NORMAN — Less than 10 minutes remained until the afternoon drive time show kicked off. Dusty Dvoracek and Teddy Lehman, former OU stars and talk show hosts for KREF-AM 1400, were nowhere to be seen.
Chris Joseph, the radio show host who taught them how to transition from breaks, set down a pair of headphones.
“I feel like Yoda,” Joseph said, followed by the sound of the famous Star Wars master. “But seriously these guys are like two German shepherds who still think they're lap dogs.”
The door to Auto Accessories Unlimited in Norman opened. Lehman smiled as he walked in, followed by Dvoracek, who was on his iPhone. Lehman began texting on his phone. The two fairly new radio hosts of “The Rush” were trying to set up a discussion about the NFC North with players from the division for that afternoon.
After spending every summer since they were in middle school in shoulder pads and helmets under the hot August sun, the two former OU and NFL players decided to hang up their cleats and grab some microphones after the 2011 season. Since their playing days at Oklahoma, they worked out together in the offseason in Norman, so they decided there was no better place to find a post-football job than back home.
Just one week after Lehman ended his UFL career in Las Vegas last November, they pitched the idea of their show to the local radio station manager.
“He said, ‘No, thanks. But do you want to come in this Saturday for a one-hour postgame show?'” Dvoracek said.
“That was the Saturday against A&M,” Lehman added.
A month later, Dvoracek and Lehman had a 10 a.m.-1 p.m. show. By the middle of April, they were moved to drive time from 2-6 p.m.
Intensity on the air
Dvoracek and Lehman both hung up their phones from calls to players they were planning to put on the air in just a few hours.
The clock read 2:01.
“Always putting things off to the last second — that's why we're called ‘The Rush,'” Dvoracek said. “We both sent about 700 text messages and got like three replies each.”
By 2:04, the commercial break ended, and Dvoracek was starting the first of four one-hour segments. They talked about Dallas receiver Dez Bryant, the U.S. Olympic hoops game against Brazil and — Dvoracek's favorite — “Big Brother.”
They brought intensity to the air just like they did to the field in their playing days. During a break at 2:32, the off-air discussion turned immediately to football: Wisconsin football, to be specific. As they talked, they dropped their deep voices even lower to mimic the Badgers, and then laughed.
“Right now, it's nice to take a break from football, but we'll miss it,” Lehman said. “I started missing it last night watching sports.”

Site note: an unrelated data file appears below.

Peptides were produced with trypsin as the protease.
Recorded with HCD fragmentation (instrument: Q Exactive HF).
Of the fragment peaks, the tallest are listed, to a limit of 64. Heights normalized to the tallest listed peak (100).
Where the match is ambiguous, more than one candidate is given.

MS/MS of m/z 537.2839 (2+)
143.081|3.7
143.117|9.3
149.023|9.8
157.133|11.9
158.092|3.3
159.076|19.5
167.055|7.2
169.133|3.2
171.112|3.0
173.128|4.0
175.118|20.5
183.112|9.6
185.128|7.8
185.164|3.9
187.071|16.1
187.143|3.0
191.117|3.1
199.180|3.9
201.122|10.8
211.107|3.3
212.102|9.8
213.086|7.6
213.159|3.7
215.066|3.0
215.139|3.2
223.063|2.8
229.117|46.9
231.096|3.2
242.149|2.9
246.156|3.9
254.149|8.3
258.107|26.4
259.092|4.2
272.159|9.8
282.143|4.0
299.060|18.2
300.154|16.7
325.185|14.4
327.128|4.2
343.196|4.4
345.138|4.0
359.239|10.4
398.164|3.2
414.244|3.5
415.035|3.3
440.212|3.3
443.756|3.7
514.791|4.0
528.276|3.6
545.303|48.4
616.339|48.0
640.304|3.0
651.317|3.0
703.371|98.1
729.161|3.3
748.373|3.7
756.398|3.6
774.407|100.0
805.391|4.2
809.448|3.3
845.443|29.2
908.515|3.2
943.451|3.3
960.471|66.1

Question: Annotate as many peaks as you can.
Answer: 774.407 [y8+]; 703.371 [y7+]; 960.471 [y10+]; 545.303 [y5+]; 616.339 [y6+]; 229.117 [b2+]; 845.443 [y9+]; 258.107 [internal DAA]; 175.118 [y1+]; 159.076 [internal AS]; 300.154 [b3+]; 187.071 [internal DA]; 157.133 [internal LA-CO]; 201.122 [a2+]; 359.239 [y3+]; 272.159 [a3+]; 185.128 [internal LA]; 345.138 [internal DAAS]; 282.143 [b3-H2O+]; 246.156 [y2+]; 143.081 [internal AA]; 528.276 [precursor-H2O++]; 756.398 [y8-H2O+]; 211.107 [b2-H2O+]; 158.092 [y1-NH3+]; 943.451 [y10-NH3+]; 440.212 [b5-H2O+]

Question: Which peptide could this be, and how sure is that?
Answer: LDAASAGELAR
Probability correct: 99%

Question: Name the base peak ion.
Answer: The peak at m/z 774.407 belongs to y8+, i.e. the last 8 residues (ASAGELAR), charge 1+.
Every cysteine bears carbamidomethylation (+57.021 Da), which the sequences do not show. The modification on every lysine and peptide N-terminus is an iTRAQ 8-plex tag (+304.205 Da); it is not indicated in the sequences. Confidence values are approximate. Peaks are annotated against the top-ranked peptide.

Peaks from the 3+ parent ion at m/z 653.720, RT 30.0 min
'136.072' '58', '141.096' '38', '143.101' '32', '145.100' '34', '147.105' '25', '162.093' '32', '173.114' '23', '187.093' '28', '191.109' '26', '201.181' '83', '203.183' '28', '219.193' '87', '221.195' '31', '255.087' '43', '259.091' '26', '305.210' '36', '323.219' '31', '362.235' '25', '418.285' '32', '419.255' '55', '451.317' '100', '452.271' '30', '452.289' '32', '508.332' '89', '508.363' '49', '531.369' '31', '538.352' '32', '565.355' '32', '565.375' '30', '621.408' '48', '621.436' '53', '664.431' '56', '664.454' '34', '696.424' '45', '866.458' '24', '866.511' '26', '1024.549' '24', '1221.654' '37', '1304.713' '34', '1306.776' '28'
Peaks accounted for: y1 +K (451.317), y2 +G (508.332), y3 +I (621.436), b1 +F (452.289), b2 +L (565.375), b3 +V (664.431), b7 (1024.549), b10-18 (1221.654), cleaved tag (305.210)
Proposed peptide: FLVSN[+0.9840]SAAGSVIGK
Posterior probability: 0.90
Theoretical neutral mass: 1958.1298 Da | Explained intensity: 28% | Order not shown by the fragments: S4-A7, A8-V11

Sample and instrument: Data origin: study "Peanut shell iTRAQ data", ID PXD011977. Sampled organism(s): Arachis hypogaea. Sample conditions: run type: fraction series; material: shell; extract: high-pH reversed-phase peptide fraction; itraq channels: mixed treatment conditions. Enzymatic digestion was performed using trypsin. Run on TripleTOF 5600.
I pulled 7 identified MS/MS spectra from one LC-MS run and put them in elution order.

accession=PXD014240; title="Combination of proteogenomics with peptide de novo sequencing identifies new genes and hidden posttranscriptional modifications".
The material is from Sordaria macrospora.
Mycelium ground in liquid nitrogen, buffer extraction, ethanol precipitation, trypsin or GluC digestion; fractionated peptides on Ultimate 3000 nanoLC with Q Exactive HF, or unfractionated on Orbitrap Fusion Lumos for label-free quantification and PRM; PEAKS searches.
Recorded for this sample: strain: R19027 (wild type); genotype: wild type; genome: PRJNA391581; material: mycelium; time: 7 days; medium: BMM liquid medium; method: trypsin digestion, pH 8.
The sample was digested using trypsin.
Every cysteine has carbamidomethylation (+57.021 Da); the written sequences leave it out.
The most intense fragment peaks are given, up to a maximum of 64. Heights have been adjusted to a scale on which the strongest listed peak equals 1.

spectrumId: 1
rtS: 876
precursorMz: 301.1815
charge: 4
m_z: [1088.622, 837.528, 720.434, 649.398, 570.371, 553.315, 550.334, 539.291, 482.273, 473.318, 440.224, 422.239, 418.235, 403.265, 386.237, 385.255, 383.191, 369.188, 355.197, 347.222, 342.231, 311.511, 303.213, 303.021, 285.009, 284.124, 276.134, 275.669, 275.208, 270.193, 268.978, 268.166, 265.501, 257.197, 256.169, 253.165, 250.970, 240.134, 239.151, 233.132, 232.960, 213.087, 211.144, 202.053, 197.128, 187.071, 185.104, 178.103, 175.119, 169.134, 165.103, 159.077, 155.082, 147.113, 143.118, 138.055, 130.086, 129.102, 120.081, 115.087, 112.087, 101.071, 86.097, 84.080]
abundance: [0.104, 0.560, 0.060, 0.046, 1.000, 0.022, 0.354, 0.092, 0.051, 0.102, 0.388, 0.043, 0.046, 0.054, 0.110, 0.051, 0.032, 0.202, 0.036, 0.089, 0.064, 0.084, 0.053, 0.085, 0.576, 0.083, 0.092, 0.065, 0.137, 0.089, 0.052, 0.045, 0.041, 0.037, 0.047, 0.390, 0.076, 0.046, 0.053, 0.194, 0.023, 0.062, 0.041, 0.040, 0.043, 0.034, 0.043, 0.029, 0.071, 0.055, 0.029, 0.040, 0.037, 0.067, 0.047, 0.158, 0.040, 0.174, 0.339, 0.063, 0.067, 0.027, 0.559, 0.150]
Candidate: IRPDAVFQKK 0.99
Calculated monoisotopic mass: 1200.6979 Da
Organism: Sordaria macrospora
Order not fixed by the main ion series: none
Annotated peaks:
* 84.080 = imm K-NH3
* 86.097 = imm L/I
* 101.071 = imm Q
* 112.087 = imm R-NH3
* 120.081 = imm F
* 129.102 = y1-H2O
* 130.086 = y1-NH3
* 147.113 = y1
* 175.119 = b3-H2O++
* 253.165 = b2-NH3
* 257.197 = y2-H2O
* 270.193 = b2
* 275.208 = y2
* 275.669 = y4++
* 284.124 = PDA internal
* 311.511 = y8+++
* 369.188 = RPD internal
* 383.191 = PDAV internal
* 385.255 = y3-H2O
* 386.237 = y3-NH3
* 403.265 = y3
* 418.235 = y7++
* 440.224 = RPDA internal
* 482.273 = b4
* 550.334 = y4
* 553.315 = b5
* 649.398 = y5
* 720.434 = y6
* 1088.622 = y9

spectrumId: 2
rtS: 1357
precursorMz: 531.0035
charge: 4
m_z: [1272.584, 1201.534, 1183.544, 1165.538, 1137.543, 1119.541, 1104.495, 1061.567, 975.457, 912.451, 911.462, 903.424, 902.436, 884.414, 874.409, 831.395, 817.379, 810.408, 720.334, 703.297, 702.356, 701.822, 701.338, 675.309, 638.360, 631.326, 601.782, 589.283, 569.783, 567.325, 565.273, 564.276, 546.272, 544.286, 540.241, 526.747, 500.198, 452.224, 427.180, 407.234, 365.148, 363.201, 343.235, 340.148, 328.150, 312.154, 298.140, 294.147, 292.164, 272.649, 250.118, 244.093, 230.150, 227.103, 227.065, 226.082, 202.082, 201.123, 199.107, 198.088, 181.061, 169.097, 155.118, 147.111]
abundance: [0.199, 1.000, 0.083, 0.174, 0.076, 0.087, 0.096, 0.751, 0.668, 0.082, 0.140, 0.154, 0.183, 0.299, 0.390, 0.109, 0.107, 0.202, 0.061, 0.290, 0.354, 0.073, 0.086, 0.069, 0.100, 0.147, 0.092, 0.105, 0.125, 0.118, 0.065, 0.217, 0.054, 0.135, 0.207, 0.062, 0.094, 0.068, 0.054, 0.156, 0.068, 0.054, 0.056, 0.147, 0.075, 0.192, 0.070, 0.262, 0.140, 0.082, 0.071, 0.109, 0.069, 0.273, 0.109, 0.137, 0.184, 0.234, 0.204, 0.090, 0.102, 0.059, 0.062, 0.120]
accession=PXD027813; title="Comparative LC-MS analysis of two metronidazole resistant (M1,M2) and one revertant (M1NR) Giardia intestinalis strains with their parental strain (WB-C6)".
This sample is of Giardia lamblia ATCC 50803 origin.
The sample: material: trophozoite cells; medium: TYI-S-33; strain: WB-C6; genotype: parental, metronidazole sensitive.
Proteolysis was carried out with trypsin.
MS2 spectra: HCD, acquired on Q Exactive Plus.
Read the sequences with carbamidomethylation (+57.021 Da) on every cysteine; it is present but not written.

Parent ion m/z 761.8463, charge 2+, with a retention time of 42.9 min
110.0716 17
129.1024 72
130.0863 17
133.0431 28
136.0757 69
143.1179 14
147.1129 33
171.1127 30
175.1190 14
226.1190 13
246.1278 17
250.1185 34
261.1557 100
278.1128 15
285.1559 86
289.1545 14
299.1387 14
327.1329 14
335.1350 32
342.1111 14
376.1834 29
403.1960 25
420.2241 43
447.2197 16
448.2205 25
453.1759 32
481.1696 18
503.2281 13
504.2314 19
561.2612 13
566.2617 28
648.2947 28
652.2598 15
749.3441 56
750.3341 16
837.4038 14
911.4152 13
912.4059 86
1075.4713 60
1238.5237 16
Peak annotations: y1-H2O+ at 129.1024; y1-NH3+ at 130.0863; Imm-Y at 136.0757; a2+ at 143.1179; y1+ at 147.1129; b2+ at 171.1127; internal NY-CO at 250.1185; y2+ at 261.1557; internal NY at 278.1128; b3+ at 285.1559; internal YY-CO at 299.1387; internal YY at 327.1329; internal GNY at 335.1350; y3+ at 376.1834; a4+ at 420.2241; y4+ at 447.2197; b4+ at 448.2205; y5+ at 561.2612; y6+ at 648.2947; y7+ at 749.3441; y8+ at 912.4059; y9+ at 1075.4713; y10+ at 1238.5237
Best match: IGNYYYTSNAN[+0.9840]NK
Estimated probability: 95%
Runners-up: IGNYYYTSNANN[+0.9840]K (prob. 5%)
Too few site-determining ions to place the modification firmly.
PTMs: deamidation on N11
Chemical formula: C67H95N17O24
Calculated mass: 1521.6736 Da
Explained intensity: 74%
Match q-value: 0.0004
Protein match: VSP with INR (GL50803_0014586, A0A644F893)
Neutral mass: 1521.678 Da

Talk eventually turned to their pro careers. They both played in the NFC North — Dvoracek for the Chicago Bears and Lehman for the Detroit Lions — before going on to UFL careers.
Lehman held his left hand up to shield his mouth as he whispered, “I'm undefeated. 2-0.” He meant during their NFL days.
Then he continued, “In UFL, you were 0-4 against me.”
“2-for-2,” Dvoracek argued back.
No, it doesn't count. You were on IR.
I was on the team.
It does not count.
Lehman clapped together the earphones he held to emphasize those last three words. A second later, Dvoracek kicked off from the break.
The other side of the mic
It's been eight or 10 years since they played together at Gaylord Family—Oklahoma Memorial Stadium, so long that neither can remember the exact time, but now they're on the other side. Now they are pointing the microphone at guys they've sweat with, guys they've bled with.
“We know what it means to go through and be in the battle,” Dvoracek said. “Former athletes go out of their way more than another athlete who hasn't been in their shoes.
“What we are looking most forward to is being able to get on radio and maybe for the first chance in a while, to be able to give a perspective what's really going on. … We want to give people the why instead of just ‘This is what you saw happen.'”
And who better to know what is going on in Bob Stoops' locker room than guys who played, well, for Stoops.
“It's one part of this job that's going to be somewhat tough on us because you're not going to find two bigger fans of Bob Stoops than these two guys sitting right here,” Dvoracek said. “We think he walks on water. It's going to be hard to be subjective all the time. I know you have to be to do this job, but I think we're always going to be OU and Bob Stoops-slanted.”
“He's the reason we're sitting here,” Lehman said.
“Right, I wouldn't have the opportunity to do any of the things I've done if it weren't for him,” Dvoracek continued. “To a certain extent, you have to call it how it is, but there's ways to do it without fully ripping someone.
“Basically, Teddy and I have been doing this for like three or four years now and not getting paid for it.”
“The only difference is we might have had a Bud Light in front of us and an NCAA football game on the TV but it was still the same arguments, same conversation,” Lehman said.
Their discussions can be listened to on the car radio or online at SportsTalk1400.com. As each day passes, they learn a little more about the rush of information and that now they really are on the other side of the line.
“Bugging people for interviews,” Lehman said. “It's the worst part. They look at us as teammates, as guys in their locker room. As a player, you look at media in a different way. It's a fine line to dance. But now, we're just plain old media guys.”